The Defense Base Act is a worker’s compensation scheme that applies to persons working on American military bases that are either located outside of the United States, or, were acquired by the United States from foreign countries.
For example, it would be applicable to U.S. military bases in Iraq ( Operation Iraqi Freedom), Translators working for the U.S. army, contractors working on U.S. military bases, drivers, etc.. would be covered. Civilian contractors working on military bases in Afghanistan (Operation Enduring Freedom), the middle east, South Korea, Germany, etc… are covered.
The damages, however, are simply for wage loss and medical costs, just like Workers Compensation. Claimants for injuries suffered as a translator, driver, construction worker, heating-cooling technician, etc… would not be able to claim for pain, suffering, mental distress and emotional anguish under the Act.
Because of the high pay, and layers of payment, in war zones, the wage loss benefit to be recovered can be substantial when compared to other types of personal injury claims. Another benefit to the injured overseas contractor is the low attorney fees. In a typical state personal injury action the attorney may be able to recover 1/3 to 40% of the total award through settlement or verdict. In the Defense Base Act process, the attorney is paid by the hour. This usually results in fees substantially below the contingency fee of the attorney. For example, a client may recover $350,000 for post traumatic stress disorder, and the attorney fee would be $18,000 to $30,000, instead of $120,000. Furthermore, the client share goes directly to the client, and the attorney share goes directly to the attorney. Costs and expenses are not deducted for the client share. So, as one can see, it is a system set up to process claims very favorably to the client.
The Act has been extremely beneficial to foreign citizens that assist the U.S forces. Coverage extends to non-citizens. When one looks to the courage of an Iraqi citizen assisting the U.S. forces in the Iraqi war in the first decade of this century, this only seems fair. In my experience as an attorney representing natural born Iraqi’s that worked as translators for the U.S. Army or other military units, the threats faced by them and their families were great. Especially in the sectarian civil war period, and the great chaos in Baghdad, when Al Queda in Iraq was flourishing, and sectarian militia’s were kidnapping and murdering. Yet I am stricken by the incredible love these men had for the United States, and how loyal they remain to the United States to this day. Because of the Iraqi and Arabic communities throughout Michigan, many of these foreign born translators and contractors have settled into Dearborn, Grand Rapids, Sterling Heights, West Bloomfield, and throughout Michigan.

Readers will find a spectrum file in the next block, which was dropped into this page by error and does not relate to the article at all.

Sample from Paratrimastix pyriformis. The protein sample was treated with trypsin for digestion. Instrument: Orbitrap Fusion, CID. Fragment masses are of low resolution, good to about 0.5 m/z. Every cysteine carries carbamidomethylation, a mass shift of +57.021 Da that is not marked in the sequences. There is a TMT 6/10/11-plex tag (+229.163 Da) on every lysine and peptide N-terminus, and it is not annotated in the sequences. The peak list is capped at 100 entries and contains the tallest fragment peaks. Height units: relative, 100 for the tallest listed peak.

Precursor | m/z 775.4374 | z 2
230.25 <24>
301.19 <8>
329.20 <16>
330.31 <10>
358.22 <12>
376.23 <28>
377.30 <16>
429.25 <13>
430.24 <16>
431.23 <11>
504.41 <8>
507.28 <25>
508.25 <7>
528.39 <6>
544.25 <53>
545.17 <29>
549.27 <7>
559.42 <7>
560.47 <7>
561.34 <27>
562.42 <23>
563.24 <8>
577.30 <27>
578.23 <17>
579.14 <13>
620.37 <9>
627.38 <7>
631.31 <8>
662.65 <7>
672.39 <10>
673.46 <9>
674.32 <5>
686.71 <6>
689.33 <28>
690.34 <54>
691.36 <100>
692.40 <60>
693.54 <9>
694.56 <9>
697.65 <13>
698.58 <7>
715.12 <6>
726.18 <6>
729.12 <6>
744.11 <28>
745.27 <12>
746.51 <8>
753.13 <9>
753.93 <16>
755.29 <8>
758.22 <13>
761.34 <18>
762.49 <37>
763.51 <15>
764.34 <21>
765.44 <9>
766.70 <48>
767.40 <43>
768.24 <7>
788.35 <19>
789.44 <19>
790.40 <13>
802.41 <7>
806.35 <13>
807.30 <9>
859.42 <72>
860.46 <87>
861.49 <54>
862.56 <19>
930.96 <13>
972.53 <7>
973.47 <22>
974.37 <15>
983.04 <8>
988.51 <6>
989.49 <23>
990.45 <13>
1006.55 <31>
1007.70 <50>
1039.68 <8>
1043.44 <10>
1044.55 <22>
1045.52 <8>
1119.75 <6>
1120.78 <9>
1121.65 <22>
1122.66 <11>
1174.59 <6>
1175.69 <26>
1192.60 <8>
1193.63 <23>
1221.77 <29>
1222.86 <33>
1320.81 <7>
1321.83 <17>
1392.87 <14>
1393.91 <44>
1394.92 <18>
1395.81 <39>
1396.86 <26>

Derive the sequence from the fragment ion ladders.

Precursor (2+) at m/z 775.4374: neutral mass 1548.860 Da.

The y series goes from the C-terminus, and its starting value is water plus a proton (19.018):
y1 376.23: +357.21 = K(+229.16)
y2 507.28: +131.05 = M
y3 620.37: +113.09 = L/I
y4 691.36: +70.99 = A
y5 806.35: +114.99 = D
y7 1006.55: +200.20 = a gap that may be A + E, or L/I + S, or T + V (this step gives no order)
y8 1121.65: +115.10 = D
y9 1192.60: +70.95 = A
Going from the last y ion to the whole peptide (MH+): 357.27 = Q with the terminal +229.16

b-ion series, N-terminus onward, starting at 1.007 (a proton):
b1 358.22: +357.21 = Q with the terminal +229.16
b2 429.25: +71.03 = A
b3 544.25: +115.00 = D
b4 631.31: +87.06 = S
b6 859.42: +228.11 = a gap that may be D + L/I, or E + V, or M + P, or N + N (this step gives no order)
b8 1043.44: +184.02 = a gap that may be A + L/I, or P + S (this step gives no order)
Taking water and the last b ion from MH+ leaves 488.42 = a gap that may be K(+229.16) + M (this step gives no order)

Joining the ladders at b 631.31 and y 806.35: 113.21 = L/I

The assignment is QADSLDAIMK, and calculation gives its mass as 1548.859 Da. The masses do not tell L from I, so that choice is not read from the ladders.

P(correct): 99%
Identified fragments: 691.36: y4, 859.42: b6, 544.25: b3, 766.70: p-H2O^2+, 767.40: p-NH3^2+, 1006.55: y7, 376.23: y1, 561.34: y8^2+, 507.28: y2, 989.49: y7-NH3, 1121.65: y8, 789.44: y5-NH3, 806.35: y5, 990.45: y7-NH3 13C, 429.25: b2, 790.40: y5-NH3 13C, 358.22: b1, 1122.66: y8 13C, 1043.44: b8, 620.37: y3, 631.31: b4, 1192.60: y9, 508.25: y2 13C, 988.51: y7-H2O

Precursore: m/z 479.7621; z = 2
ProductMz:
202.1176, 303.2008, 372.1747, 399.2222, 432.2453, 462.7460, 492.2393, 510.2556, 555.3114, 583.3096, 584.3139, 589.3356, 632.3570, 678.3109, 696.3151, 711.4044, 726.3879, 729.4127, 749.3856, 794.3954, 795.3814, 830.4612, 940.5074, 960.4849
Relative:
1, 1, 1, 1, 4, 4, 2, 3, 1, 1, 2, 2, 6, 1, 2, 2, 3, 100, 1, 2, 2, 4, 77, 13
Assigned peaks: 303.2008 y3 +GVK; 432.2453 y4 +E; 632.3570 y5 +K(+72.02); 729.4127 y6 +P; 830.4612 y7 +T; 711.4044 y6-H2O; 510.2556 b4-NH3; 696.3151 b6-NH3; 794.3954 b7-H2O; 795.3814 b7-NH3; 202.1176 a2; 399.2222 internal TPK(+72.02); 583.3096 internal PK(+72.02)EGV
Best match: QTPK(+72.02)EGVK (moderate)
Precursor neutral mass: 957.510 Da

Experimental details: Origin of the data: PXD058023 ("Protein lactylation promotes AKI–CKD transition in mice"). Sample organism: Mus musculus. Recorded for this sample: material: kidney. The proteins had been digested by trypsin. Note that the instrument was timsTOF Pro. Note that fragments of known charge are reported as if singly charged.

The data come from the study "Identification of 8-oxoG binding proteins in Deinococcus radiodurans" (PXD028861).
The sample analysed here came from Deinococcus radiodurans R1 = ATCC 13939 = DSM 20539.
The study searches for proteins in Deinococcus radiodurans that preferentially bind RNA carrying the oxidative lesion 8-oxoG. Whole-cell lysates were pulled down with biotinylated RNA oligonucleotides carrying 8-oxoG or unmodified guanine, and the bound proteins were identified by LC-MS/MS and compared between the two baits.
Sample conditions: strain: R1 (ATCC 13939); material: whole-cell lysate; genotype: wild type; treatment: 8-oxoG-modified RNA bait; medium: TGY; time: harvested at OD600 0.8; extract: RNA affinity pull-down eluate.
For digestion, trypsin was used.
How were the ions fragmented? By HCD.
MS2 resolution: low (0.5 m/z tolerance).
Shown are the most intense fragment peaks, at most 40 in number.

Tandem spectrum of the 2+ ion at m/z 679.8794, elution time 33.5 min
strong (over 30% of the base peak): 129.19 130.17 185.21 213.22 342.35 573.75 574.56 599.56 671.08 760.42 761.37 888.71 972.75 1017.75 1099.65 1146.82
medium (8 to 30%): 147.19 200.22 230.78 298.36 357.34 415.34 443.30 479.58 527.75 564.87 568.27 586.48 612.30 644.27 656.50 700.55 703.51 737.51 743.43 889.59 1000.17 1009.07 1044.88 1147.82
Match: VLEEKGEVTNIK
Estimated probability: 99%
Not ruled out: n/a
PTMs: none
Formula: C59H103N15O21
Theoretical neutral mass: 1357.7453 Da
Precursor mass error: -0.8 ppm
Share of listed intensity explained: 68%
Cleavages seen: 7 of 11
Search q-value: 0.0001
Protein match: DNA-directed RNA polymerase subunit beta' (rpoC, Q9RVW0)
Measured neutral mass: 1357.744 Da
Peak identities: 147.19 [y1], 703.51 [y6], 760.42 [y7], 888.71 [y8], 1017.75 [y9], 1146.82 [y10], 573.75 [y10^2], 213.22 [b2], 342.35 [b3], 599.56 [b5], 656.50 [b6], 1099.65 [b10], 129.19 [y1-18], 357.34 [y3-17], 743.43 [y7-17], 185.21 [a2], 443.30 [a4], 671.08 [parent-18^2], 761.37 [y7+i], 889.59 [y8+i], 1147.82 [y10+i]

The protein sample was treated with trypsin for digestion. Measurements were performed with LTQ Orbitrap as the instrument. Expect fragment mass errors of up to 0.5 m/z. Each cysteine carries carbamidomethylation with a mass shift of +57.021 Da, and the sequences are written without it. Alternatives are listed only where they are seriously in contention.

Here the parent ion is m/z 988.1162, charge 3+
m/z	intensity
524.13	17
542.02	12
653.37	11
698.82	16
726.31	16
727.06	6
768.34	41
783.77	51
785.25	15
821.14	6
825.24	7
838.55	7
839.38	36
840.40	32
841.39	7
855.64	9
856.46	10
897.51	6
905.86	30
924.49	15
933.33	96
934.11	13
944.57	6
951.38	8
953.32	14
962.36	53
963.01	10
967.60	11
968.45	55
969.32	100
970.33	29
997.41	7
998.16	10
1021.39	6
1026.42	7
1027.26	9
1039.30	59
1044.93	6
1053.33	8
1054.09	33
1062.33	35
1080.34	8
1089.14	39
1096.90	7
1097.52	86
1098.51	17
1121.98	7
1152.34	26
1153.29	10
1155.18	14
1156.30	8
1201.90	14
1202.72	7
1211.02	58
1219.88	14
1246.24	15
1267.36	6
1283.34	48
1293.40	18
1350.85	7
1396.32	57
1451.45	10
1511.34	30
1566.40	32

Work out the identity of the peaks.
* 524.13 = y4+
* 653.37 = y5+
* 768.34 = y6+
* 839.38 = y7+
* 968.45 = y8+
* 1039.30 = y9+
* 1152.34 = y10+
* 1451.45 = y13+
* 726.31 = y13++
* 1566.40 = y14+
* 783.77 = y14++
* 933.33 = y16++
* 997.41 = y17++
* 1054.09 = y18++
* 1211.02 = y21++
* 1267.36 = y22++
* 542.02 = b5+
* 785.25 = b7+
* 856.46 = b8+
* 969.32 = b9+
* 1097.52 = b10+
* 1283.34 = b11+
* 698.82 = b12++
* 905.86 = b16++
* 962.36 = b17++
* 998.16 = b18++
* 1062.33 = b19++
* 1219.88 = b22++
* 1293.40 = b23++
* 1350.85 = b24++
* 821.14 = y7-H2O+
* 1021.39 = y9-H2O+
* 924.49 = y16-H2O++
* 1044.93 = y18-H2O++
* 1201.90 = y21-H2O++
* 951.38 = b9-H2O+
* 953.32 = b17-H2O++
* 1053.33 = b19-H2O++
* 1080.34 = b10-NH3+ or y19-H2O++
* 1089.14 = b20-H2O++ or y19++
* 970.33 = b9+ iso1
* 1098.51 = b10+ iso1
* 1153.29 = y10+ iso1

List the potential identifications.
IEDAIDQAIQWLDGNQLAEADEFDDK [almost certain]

At the time of this writing the major active conflict remains Afghanistan. An example of the type of claim out of Afghanistan, is that of a heating/cooling contractor who worked on the air conditioning units in Kandahar at an Air Force Base. His claim is for chronic gastro-intestinal infection, and back injury. The injury had to arise out of and in the course of employment. There are time limits that apply, to proper notice, etc… that it is best to consult with your employer at the time of the injury to make a record of the incident; and, and attorney as soon as possible when you are stateside. or through a loved one at home to make sure your rights are protected.
As in any claim, it is best to keep a timeline and record of key names, medical providers, and places to assist you later when you are stateside. Most likely if you make and prosecute a claim for Defense Base Act benefits and damages, you will have to give a deposition. This is when your testimony is taken by an attorney for the employer and the employer’s insurance company. It is an under oath, yourself, your attorney, the other attorney and a court reporter are present. If you have a timeline,etc…, that you can refer to, you are in the drivers seat in the case. and your testimony in very credible since bolstered by “contemporaneous records”.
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